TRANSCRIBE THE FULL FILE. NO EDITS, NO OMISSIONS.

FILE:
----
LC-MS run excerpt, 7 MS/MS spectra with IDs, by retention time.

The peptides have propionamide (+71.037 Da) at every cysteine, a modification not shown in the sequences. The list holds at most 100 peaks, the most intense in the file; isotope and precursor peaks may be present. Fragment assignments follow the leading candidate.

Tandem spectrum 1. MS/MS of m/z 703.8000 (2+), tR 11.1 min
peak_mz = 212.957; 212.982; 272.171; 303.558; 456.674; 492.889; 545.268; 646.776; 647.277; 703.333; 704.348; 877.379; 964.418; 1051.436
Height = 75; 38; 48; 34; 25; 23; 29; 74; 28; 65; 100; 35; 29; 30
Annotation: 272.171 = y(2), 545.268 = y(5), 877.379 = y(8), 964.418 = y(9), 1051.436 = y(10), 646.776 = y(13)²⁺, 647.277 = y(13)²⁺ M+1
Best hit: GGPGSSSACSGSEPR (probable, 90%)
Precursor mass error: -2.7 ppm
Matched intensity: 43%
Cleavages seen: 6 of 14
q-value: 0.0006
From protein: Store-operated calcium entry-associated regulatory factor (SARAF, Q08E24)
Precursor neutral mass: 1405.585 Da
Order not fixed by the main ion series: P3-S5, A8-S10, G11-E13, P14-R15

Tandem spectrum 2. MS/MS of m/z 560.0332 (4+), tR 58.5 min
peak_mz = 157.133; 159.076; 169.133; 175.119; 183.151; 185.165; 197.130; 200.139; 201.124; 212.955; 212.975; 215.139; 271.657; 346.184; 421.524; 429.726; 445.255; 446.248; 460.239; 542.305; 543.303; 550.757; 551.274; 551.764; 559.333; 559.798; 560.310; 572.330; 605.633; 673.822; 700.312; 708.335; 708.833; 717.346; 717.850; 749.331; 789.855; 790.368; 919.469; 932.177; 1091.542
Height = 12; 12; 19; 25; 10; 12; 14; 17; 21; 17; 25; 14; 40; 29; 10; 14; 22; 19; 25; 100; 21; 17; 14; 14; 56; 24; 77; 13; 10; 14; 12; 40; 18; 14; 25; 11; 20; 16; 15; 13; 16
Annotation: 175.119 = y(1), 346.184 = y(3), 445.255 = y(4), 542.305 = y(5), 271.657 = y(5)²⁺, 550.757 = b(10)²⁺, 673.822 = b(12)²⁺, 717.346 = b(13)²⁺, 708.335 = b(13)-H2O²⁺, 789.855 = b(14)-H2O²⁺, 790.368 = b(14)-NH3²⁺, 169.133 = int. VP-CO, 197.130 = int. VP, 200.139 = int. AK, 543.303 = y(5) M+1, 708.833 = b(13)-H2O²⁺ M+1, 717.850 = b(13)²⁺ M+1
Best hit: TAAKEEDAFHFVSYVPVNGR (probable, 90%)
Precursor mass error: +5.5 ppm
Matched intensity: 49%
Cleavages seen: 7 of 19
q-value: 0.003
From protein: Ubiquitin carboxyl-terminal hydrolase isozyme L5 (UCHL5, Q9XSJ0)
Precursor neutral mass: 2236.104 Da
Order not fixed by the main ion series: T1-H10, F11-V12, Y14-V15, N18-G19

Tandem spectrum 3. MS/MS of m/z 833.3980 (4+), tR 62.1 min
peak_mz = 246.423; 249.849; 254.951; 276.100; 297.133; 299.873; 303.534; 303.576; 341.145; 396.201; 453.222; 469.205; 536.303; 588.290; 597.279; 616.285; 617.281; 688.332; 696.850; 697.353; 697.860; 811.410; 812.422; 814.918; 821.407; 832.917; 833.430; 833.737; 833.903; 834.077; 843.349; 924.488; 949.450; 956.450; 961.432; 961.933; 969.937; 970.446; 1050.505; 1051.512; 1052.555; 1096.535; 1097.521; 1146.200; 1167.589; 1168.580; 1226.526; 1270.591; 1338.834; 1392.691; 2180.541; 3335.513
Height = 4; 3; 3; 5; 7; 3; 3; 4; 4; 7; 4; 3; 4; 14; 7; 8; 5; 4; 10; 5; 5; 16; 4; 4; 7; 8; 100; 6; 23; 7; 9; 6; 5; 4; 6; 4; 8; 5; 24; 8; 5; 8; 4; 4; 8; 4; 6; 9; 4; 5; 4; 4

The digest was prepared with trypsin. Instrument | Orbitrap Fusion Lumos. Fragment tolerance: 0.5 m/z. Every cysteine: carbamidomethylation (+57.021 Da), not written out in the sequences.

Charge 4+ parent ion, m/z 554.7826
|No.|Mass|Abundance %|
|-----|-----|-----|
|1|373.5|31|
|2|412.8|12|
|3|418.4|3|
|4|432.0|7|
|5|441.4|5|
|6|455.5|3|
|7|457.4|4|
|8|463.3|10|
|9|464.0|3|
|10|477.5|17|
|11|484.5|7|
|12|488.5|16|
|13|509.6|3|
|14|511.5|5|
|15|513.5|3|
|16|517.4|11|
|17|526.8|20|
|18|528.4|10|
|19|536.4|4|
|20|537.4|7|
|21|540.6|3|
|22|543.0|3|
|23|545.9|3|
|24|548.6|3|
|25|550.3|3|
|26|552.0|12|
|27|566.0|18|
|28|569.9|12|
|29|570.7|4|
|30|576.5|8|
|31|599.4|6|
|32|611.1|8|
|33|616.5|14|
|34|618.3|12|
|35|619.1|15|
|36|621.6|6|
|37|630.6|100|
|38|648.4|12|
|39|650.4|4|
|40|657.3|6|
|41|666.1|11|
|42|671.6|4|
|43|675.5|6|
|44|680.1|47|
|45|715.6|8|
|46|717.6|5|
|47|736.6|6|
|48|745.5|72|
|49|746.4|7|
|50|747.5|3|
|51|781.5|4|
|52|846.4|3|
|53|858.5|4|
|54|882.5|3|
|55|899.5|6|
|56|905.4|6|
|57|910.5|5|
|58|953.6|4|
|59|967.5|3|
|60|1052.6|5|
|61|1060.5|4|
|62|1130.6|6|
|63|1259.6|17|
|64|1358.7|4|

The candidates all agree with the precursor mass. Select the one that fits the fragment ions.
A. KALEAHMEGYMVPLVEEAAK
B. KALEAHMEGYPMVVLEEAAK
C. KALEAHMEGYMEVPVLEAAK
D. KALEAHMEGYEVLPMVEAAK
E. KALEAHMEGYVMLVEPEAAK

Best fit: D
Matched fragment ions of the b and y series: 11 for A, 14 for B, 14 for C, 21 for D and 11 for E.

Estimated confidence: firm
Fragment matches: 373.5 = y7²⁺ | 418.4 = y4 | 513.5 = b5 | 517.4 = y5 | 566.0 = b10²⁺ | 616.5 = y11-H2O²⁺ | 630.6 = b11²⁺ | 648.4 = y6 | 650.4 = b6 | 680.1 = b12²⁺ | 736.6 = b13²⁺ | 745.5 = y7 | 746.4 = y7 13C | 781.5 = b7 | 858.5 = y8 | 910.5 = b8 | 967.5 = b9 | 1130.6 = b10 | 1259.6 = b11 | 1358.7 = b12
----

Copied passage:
LC-MS run excerpt, 7 MS/MS spectra with IDs, by retention time.

The peptides have propionamide (+71.037 Da) at every cysteine, a modification not shown in the sequences. The list holds at most 100 peaks, the most intense in the file; isotope and precursor peaks may be present. Fragment assignments follow the leading candidate.

Tandem spectrum 1. MS/MS of m/z 703.8000 (2+), tR 11.1 min
peak_mz = 212.957; 212.982; 272.171; 303.558; 456.674; 492.889; 545.268; 646.776; 647.277; 703.333; 704.348; 877.379; 964.418; 1051.436
Height = 75; 38; 48; 34; 25; 23; 29; 74; 28; 65; 100; 35; 29; 30
Annotation: 272.171 = y(2), 545.268 = y(5), 877.379 = y(8), 964.418 = y(9), 1051.436 = y(10), 646.776 = y(13)²⁺, 647.277 = y(13)²⁺ M+1
Best hit: GGPGSSSACSGSEPR (probable, 90%)
Precursor mass error: -2.7 ppm
Matched intensity: 43%
Cleavages seen: 6 of 14
q-value: 0.0006
From protein: Store-operated calcium entry-associated regulatory factor (SARAF, Q08E24)
Precursor neutral mass: 1405.585 Da
Order not fixed by the main ion series: P3-S5, A8-S10, G11-E13, P14-R15

Tandem spectrum 2. MS/MS of m/z 560.0332 (4+), tR 58.5 min
peak_mz = 157.133; 159.076; 169.133; 175.119; 183.151; 185.165; 197.130; 200.139; 201.124; 212.955; 212.975; 215.139; 271.657; 346.184; 421.524; 429.726; 445.255; 446.248; 460.239; 542.305; 543.303; 550.757; 551.274; 551.764; 559.333; 559.798; 560.310; 572.330; 605.633; 673.822; 700.312; 708.335; 708.833; 717.346; 717.850; 749.331; 789.855; 790.368; 919.469; 932.177; 1091.542
Height = 12; 12; 19; 25; 10; 12; 14; 17; 21; 17; 25; 14; 40; 29; 10; 14; 22; 19; 25; 100; 21; 17; 14; 14; 56; 24; 77; 13; 10; 14; 12; 40; 18; 14; 25; 11; 20; 16; 15; 13; 16
Annotation: 175.119 = y(1), 346.184 = y(3), 445.255 = y(4), 542.305 = y(5), 271.657 = y(5)²⁺, 550.757 = b(10)²⁺, 673.822 = b(12)²⁺, 717.346 = b(13)²⁺, 708.335 = b(13)-H2O²⁺, 789.855 = b(14)-H2O²⁺, 790.368 = b(14)-NH3²⁺, 169.133 = int. VP-CO, 197.130 = int. VP, 200.139 = int. AK, 543.303 = y(5) M+1, 708.833 = b(13)-H2O²⁺ M+1, 717.850 = b(13)²⁺ M+1
Best hit: TAAKEEDAFHFVSYVPVNGR (probable, 90%)
Precursor mass error: +5.5 ppm
Matched intensity: 49%
Cleavages seen: 7 of 19
q-value: 0.003
From protein: Ubiquitin carboxyl-terminal hydrolase isozyme L5 (UCHL5, Q9XSJ0)
Precursor neutral mass: 2236.104 Da
Order not fixed by the main ion series: T1-H10, F11-V12, Y14-V15, N18-G19

Tandem spectrum 3. MS/MS of m/z 833.3980 (4+), tR 62.1 min
peak_mz = 246.423; 249.849; 254.951; 276.100; 297.133; 299.873; 303.534; 303.576; 341.145; 396.201; 453.222; 469.205; 536.303; 588.290; 597.279; 616.285; 617.281; 688.332; 696.850; 697.353; 697.860; 811.410; 812.422; 814.918; 821.407; 832.917; 833.430; 833.737; 833.903; 834.077; 843.349; 924.488; 949.450; 956.450; 961.432; 961.933; 969.937; 970.446; 1050.505; 1051.512; 1052.555; 1096.535; 1097.521; 1146.200; 1167.589; 1168.580; 1226.526; 1270.591; 1338.834; 1392.691; 2180.541; 3335.513
Height = 4; 3; 3; 5; 7; 3; 3; 4; 4; 7; 4; 3; 4; 14; 7; 8; 5; 4; 10; 5; 5; 16; 4; 4; 7; 8; 100; 6; 23; 7; 9; 6; 5; 4; 6; 4; 8; 5; 24; 8; 5; 8; 4; 4; 8; 4; 6; 9; 4; 5; 4; 4

The digest was prepared with trypsin. Instrument | Orbitrap Fusion Lumos. Fragment tolerance: 0.5 m/z. Every cysteine: carbamidomethylation (+57.021 Da), not written out in the sequences.

Charge 4+ parent ion, m/z 554.7826
|No.|Mass|Abundance %|
|-----|-----|-----|
|1|373.5|31|
|2|412.8|12|
|3|418.4|3|
|4|432.0|7|
|5|441.4|5|
|6|455.5|3|
|7|457.4|4|
|8|463.3|10|
|9|464.0|3|
|10|477.5|17|
|11|484.5|7|
|12|488.5|16|
|13|509.6|3|
|14|511.5|5|
|15|513.5|3|
|16|517.4|11|
|17|526.8|20|
|18|528.4|10|
|19|536.4|4|
|20|537.4|7|
|21|540.6|3|
|22|543.0|3|
|23|545.9|3|
|24|548.6|3|
|25|550.3|3|
|26|552.0|12|
|27|566.0|18|
|28|569.9|12|
|29|570.7|4|
|30|576.5|8|
|31|599.4|6|
|32|611.1|8|
|33|616.5|14|
|34|618.3|12|
|35|619.1|15|
|36|621.6|6|
|37|630.6|100|
|38|648.4|12|
|39|650.4|4|
|40|657.3|6|
|41|666.1|11|
|42|671.6|4|
|43|675.5|6|
|44|680.1|47|
|45|715.6|8|
|46|717.6|5|
|47|736.6|6|
|48|745.5|72|
|49|746.4|7|
|50|747.5|3|
|51|781.5|4|
|52|846.4|3|
|53|858.5|4|
|54|882.5|3|
|55|899.5|6|
|56|905.4|6|
|57|910.5|5|
|58|953.6|4|
|59|967.5|3|
|60|1052.6|5|
|61|1060.5|4|
|62|1130.6|6|
|63|1259.6|17|
|64|1358.7|4|

The candidates all agree with the precursor mass. Select the one that fits the fragment ions.
A. KALEAHMEGYMVPLVEEAAK
B. KALEAHMEGYPMVVLEEAAK
C. KALEAHMEGYMEVPVLEAAK
D. KALEAHMEGYEVLPMVEAAK
E. KALEAHMEGYVMLVEPEAAK

Best fit: D
Matched fragment ions of the b and y series: 11 for A, 14 for B, 14 for C, 21 for D and 11 for E.

Estimated confidence: firm
Fragment matches: 373.5 = y7²⁺ | 418.4 = y4 | 513.5 = b5 | 517.4 = y5 | 566.0 = b10²⁺ | 616.5 = y11-H2O²⁺ | 630.6 = b11²⁺ | 648.4 = y6 | 650.4 = b6 | 680.1 = b12²⁺ | 736.6 = b13²⁺ | 745.5 = y7 | 746.4 = y7 13C | 781.5 = b7 | 858.5 = y8 | 910.5 = b8 | 967.5 = b9 | 1130.6 = b10 | 1259.6 = b11 | 1358.7 = b12